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- April 28, 2010
As I wrote about in my last post, the latest target of Chevron's abusive legal tactics in the Ecuador case is critically-acclaimed filmmaker Joe Berlinger, director of the award-winning documentary Crude. Chevron is going after Joe because Crude dared to look unflinchingly at the oil giant's legacy in Ecuador's Amazon region, and won large audiences, accolades from critics, and prestigious awards while doing so.
A couple of weeks ago, Chevron asked the Federal court in New York to allow it to subpoena Berlinger, demanding he turn over "all of the 'Crude' footage that was shot, acquired, or licensed in connection with the the movie 'Crude'" – more than 600 hours of footage on hundreds of tapes and across countless digital platforms, collected over several years. On Friday, lawyers representing Berlinger and his production company filed a motion opposing the subpoena.
Berlinger and his attorneys have vowed to "vigorously" fight the subpoena, saying that his raw footage is protected no differently than a reporter's confidential sources under the First Amendment and what is referred to as journalist's privilege.
Yesterday, The San Francisco Chronicle explains why Chevron's lawyers say they want the footage. Chevron spokesman Kent Robertson alleges that Berlinger captured a moment in which lawyers for the plaintiffs appear to be present during a community meeting about the health impacts of oil contamination that was supposed to be conducted without influence from either side.
But Berlinger, who was there and had developed an intimate understanding of the case, said the lawyers weren't actually present during the meeting referenced by Chevron.
According to the Chronicle:
"The scene in question, Berlinger said, briefly shows the lawyers at an earlier plaintiffs' meeting that included a consultant who was later hired by the court to perform the cancer survey."
Chevron says they want the footage to see if Berlinger “may have also unwittingly captured on film other instances" of the plaintiffs misconduct. But Berlinger just explained away the one instance the company highlighted to justify its demand that an investigative journalist turn over his constitutionally-protected materials.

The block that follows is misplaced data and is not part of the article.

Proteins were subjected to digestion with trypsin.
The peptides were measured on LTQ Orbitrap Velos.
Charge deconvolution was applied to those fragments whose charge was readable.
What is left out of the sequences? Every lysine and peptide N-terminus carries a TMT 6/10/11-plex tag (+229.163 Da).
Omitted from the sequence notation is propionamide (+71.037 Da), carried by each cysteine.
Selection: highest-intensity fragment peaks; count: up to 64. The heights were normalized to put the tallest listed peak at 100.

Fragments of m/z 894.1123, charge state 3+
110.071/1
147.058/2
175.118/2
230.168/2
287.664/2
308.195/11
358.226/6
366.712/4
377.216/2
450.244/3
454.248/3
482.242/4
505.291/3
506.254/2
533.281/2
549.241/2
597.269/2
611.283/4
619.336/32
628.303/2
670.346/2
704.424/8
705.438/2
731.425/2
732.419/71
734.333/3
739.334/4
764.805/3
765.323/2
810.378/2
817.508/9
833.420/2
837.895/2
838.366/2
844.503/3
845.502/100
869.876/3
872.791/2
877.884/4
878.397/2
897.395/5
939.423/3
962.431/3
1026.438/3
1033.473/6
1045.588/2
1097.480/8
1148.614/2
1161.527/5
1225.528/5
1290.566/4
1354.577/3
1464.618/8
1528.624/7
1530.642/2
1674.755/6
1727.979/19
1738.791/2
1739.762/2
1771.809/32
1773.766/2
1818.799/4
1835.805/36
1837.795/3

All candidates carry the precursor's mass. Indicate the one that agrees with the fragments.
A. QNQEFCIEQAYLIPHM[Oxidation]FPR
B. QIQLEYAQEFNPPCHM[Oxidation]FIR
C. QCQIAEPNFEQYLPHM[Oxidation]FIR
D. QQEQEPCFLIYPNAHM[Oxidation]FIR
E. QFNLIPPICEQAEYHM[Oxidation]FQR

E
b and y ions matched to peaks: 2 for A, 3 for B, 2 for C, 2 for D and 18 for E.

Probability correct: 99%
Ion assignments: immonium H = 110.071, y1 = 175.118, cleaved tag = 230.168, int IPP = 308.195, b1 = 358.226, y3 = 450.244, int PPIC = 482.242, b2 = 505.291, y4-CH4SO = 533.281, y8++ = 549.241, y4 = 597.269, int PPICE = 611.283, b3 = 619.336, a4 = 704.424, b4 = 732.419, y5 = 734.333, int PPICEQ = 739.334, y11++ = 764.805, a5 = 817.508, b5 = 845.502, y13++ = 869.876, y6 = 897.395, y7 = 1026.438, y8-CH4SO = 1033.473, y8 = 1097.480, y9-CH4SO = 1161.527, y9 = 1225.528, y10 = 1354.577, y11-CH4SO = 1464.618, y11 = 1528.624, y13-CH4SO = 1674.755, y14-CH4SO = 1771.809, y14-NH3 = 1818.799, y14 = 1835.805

Berlinger explains it well on About.com's 'documentaries blog':
"Our opposition has nothing to do with Chevron's position regarding issues raised in the lawsuit depicted in the film, but rather represents our concern about this as an unnecessary breach of our First Amendment rights -- not only as they pertain to Crude, but also with long term implications for investigative documentary filmmaking, which represents a singularly important form of in-depth reporting in the contemporary media forum."
"And this position has, as I said, has nothing to do with the fact that it's Chevron -- the defendant -- requesting the footage. This would be my position equally strongly if it were the plaintiffs who wanted access to everything we'd shot for the film."
Berlinger summarizes his opposition to Chevron's subpoena in comments to film industry website TheWrap.com:
"There is a lot at stake here. This is a financial burden for a documentarian to fight this fight. But if Chevron is successful in getting a journalist to turn over a work in process, it will have a chilling effect on this kind of documentary making in future."
Berlinger will face off with Chevron's hired gun attorneys from law firm Gibson Dunn at a hearing on Friday, April 30th at 10:15 am, at the U.S. District Court, Daniel Patrick Moynihan Courthouse (500 Pearl St. in New York), before Judge Lewis A. Kaplan.
By now, the threat posed by Big Oil's stranglehold on our political leadership should be as obvious as the oil slick spreading on the Gulf. With oil companies ranking as seven of the top ten largest corporations on the planet, and the fossil fuels industry spending colossal amounts of money to disrupt meaningful efforts to combat climate change, people are waking up to the peril represented by what oil analyst and author Antonia Juhasz calls 'The Tyranny of Oil."
Last week I wrote about the latest threat posed by Big Oil– this time, an attack by oil giant Chevron against the First Amendment.
Chevron is going after acclaimed filmmaker Joe Berlinger, the director of 'CRUDE', which tells the story of the company's toxic legacy in the Amazon rainforest of Ecuador. Journalists, filmmakers, and civil libertarians – along with supporters of the campaign to hold Chevron accountable for its devastation of the Amazon – were appalled when Chevron went to court to demand that Berlinger turn over all of the 600+ hours of footage he shot during the making of CRUDE.
Chevron is hoping to mine the footage for any material that might help its relentless public relations schemes to try to discredit the plaintiffs, their attorneys and the courts in Ecuador.
Late last week, U.S. District Court Judge Lewis Kaplan sided with Chevron, sending shock waves through the documentary film community.
But now, filmmakers – including the most prominent documentary filmmakers in the world – are rallying behind Joe as he appeals the misguided judgment.
On Wednesday, Dave Itzkoff wrote on The New York Times' Arts Beat blog: